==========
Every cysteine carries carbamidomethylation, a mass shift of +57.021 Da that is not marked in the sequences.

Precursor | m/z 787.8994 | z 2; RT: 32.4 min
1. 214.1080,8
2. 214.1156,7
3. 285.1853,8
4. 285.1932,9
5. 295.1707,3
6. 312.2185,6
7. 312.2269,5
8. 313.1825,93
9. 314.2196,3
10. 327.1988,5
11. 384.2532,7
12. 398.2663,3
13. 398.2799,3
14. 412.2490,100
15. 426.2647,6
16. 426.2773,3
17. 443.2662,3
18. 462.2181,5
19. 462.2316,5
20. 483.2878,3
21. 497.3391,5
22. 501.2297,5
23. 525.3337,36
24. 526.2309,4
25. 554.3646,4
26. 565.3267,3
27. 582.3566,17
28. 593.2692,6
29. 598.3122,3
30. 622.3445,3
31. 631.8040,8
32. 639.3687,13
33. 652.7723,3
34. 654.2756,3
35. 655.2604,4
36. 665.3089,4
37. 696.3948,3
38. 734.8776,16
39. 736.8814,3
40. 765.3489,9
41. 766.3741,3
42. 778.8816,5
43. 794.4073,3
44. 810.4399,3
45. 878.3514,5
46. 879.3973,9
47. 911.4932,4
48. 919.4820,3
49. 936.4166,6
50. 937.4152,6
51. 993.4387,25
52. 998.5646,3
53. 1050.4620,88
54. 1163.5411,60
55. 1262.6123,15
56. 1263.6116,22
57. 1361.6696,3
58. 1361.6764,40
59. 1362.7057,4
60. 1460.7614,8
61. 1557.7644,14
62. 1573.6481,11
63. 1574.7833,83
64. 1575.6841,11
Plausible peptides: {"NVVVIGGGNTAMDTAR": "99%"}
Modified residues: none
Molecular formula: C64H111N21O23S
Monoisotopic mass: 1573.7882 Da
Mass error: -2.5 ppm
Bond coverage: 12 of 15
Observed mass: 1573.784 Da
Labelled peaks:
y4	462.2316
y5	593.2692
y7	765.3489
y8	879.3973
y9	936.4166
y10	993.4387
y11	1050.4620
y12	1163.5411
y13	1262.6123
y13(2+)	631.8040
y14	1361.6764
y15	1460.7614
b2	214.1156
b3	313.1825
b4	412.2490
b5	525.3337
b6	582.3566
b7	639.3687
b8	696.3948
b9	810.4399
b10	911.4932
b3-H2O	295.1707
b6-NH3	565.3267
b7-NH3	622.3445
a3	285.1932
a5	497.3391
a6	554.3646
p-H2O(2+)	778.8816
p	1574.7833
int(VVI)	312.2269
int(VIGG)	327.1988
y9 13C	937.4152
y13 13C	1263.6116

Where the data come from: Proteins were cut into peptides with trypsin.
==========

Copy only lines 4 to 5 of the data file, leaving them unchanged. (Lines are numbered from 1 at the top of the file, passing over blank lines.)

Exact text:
2. 214.1156,7
3. 285.1853,8